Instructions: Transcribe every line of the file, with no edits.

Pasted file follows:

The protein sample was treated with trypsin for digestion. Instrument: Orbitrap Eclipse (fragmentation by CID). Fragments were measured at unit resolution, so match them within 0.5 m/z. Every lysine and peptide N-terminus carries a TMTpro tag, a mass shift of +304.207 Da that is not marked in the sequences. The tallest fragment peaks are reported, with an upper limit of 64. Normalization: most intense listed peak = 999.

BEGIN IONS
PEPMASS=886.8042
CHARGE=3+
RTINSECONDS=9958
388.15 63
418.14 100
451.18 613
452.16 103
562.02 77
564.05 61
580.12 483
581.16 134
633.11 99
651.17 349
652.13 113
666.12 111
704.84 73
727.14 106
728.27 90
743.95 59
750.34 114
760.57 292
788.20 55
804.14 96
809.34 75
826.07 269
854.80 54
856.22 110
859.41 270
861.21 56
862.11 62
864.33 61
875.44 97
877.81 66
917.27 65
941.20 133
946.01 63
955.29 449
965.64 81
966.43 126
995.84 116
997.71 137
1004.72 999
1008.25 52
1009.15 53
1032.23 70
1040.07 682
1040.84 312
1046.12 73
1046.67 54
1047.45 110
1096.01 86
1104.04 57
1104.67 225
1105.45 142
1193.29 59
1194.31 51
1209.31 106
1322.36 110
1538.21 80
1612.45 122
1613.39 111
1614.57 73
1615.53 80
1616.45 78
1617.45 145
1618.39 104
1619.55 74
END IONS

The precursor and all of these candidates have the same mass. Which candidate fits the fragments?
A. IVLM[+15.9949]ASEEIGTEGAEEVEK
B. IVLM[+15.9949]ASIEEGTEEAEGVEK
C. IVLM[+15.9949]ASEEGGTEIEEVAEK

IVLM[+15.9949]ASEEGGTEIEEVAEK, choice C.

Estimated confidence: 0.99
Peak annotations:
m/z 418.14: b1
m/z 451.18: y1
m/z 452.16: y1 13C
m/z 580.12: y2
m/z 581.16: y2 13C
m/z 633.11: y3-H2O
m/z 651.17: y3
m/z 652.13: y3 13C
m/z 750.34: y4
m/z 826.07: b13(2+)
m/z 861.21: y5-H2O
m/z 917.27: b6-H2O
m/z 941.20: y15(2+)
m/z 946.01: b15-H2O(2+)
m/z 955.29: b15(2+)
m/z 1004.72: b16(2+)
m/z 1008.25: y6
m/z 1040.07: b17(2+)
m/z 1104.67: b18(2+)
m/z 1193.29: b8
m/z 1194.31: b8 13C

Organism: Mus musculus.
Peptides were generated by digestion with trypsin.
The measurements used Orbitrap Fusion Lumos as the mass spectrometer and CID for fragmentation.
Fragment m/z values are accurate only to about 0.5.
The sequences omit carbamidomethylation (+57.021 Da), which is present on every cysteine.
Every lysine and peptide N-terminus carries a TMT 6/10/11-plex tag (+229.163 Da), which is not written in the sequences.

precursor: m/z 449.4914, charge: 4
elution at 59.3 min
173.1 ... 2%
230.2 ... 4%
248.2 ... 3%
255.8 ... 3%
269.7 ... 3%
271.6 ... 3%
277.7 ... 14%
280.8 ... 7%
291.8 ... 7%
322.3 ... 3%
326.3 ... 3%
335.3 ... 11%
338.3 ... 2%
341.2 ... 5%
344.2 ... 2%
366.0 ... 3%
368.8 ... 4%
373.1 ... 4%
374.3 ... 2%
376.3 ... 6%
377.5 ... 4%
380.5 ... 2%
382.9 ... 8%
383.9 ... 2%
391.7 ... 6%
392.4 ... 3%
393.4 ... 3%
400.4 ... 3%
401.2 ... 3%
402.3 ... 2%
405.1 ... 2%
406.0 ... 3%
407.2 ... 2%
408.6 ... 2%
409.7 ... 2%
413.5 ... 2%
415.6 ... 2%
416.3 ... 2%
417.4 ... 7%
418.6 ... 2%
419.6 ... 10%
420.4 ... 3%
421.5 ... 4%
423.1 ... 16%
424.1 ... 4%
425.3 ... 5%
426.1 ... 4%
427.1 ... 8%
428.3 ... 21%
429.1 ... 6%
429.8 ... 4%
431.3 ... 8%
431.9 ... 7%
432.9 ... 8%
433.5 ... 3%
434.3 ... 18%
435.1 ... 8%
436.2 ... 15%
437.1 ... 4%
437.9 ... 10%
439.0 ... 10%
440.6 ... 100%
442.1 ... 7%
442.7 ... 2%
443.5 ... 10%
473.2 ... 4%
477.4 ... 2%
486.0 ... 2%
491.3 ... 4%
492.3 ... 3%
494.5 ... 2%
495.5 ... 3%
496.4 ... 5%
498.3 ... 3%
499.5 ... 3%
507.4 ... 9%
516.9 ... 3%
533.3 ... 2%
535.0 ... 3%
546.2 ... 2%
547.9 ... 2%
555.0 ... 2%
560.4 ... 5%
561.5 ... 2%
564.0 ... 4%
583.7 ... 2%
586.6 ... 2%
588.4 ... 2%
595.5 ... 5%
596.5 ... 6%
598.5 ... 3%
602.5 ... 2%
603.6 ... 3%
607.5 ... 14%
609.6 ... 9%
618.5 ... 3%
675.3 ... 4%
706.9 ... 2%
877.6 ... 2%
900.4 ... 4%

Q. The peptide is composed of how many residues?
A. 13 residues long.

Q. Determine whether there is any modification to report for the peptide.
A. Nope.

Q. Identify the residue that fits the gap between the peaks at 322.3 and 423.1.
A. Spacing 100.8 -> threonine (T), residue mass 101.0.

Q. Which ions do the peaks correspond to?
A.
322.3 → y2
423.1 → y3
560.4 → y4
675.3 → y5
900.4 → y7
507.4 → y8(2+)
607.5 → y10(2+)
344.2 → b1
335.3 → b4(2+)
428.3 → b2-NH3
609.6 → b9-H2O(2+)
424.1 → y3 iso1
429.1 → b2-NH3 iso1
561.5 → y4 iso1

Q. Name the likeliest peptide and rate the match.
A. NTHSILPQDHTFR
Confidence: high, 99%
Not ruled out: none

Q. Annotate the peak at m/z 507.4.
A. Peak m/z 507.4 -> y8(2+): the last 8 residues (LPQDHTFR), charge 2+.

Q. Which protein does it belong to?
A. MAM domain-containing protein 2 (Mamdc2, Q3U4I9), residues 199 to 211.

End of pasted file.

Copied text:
The protein sample was treated with trypsin for digestion. Instrument: Orbitrap Eclipse (fragmentation by CID). Fragments were measured at unit resolution, so match them within 0.5 m/z. Every lysine and peptide N-terminus carries a TMTpro tag, a mass shift of +304.207 Da that is not marked in the sequences. The tallest fragment peaks are reported, with an upper limit of 64. Normalization: most intense listed peak = 999.

BEGIN IONS
PEPMASS=886.8042
CHARGE=3+
RTINSECONDS=9958
388.15 63
418.14 100
451.18 613
452.16 103
562.02 77
564.05 61
580.12 483
581.16 134
633.11 99
651.17 349
652.13 113
666.12 111
704.84 73
727.14 106
728.27 90
743.95 59
750.34 114
760.57 292
788.20 55
804.14 96
809.34 75
826.07 269
854.80 54
856.22 110
859.41 270
861.21 56
862.11 62
864.33 61
875.44 97
877.81 66
917.27 65
941.20 133
946.01 63
955.29 449
965.64 81
966.43 126
995.84 116
997.71 137
1004.72 999
1008.25 52
1009.15 53
1032.23 70
1040.07 682
1040.84 312
1046.12 73
1046.67 54
1047.45 110
1096.01 86
1104.04 57
1104.67 225
1105.45 142
1193.29 59
1194.31 51
1209.31 106
1322.36 110
1538.21 80
1612.45 122
1613.39 111
1614.57 73
1615.53 80
1616.45 78
1617.45 145
1618.39 104
1619.55 74
END IONS

The precursor and all of these candidates have the same mass. Which candidate fits the fragments?
A. IVLM[+15.9949]ASEEIGTEGAEEVEK
B. IVLM[+15.9949]ASIEEGTEEAEGVEK
C. IVLM[+15.9949]ASEEGGTEIEEVAEK

IVLM[+15.9949]ASEEGGTEIEEVAEK, choice C.

Estimated confidence: 0.99
Peak annotations:
m/z 418.14: b1
m/z 451.18: y1
m/z 452.16: y1 13C
m/z 580.12: y2
m/z 581.16: y2 13C
m/z 633.11: y3-H2O
m/z 651.17: y3
m/z 652.13: y3 13C
m/z 750.34: y4
m/z 826.07: b13(2+)
m/z 861.21: y5-H2O
m/z 917.27: b6-H2O
m/z 941.20: y15(2+)
m/z 946.01: b15-H2O(2+)
m/z 955.29: b15(2+)
m/z 1004.72: b16(2+)
m/z 1008.25: y6
m/z 1040.07: b17(2+)
m/z 1104.67: b18(2+)
m/z 1193.29: b8
m/z 1194.31: b8 13C

Organism: Mus musculus.
Peptides were generated by digestion with trypsin.
The measurements used Orbitrap Fusion Lumos as the mass spectrometer and CID for fragmentation.
Fragment m/z values are accurate only to about 0.5.
The sequences omit carbamidomethylation (+57.021 Da), which is present on every cysteine.
Every lysine and peptide N-terminus carries a TMT 6/10/11-plex tag (+229.163 Da), which is not written in the sequences.

precursor: m/z 449.4914, charge: 4
elution at 59.3 min
173.1 ... 2%
230.2 ... 4%
248.2 ... 3%
255.8 ... 3%
269.7 ... 3%
271.6 ... 3%
277.7 ... 14%
280.8 ... 7%
291.8 ... 7%
322.3 ... 3%
326.3 ... 3%
335.3 ... 11%
338.3 ... 2%
341.2 ... 5%
344.2 ... 2%
366.0 ... 3%
368.8 ... 4%
373.1 ... 4%
374.3 ... 2%
376.3 ... 6%
377.5 ... 4%
380.5 ... 2%
382.9 ... 8%
383.9 ... 2%
391.7 ... 6%
392.4 ... 3%
393.4 ... 3%
400.4 ... 3%
401.2 ... 3%
402.3 ... 2%
405.1 ... 2%
406.0 ... 3%
407.2 ... 2%
408.6 ... 2%
409.7 ... 2%
413.5 ... 2%
415.6 ... 2%
416.3 ... 2%
417.4 ... 7%
418.6 ... 2%
419.6 ... 10%
420.4 ... 3%
421.5 ... 4%
423.1 ... 16%
424.1 ... 4%
425.3 ... 5%
426.1 ... 4%
427.1 ... 8%
428.3 ... 21%
429.1 ... 6%
429.8 ... 4%
431.3 ... 8%
431.9 ... 7%
432.9 ... 8%
433.5 ... 3%
434.3 ... 18%
435.1 ... 8%
436.2 ... 15%
437.1 ... 4%
437.9 ... 10%
439.0 ... 10%
440.6 ... 100%
442.1 ... 7%
442.7 ... 2%
443.5 ... 10%
473.2 ... 4%
477.4 ... 2%
486.0 ... 2%
491.3 ... 4%
492.3 ... 3%
494.5 ... 2%
495.5 ... 3%
496.4 ... 5%
498.3 ... 3%
499.5 ... 3%
507.4 ... 9%
516.9 ... 3%
533.3 ... 2%
535.0 ... 3%
546.2 ... 2%
547.9 ... 2%
555.0 ... 2%
560.4 ... 5%
561.5 ... 2%
564.0 ... 4%
583.7 ... 2%
586.6 ... 2%
588.4 ... 2%
595.5 ... 5%
596.5 ... 6%
598.5 ... 3%
602.5 ... 2%
603.6 ... 3%
607.5 ... 14%
609.6 ... 9%
618.5 ... 3%
675.3 ... 4%
706.9 ... 2%
877.6 ... 2%
900.4 ... 4%

Q. The peptide is composed of how many residues?
A. 13 residues long.

Q. Determine whether there is any modification to report for the peptide.
A. Nope.

Q. Identify the residue that fits the gap between the peaks at 322.3 and 423.1.
A. Spacing 100.8 -> threonine (T), residue mass 101.0.

Q. Which ions do the peaks correspond to?
A.
322.3 → y2
423.1 → y3
560.4 → y4
675.3 → y5
900.4 → y7
507.4 → y8(2+)
607.5 → y10(2+)
344.2 → b1
335.3 → b4(2+)
428.3 → b2-NH3
609.6 → b9-H2O(2+)
424.1 → y3 iso1
429.1 → b2-NH3 iso1
561.5 → y4 iso1

Q. Name the likeliest peptide and rate the match.
A. NTHSILPQDHTFR
Confidence: high, 99%
Not ruled out: none

Q. Annotate the peak at m/z 507.4.
A. Peak m/z 507.4 -> y8(2+): the last 8 residues (LPQDHTFR), charge 2+.

Q. Which protein does it belong to?
A. MAM domain-containing protein 2 (Mamdc2, Q3U4I9), residues 199 to 211.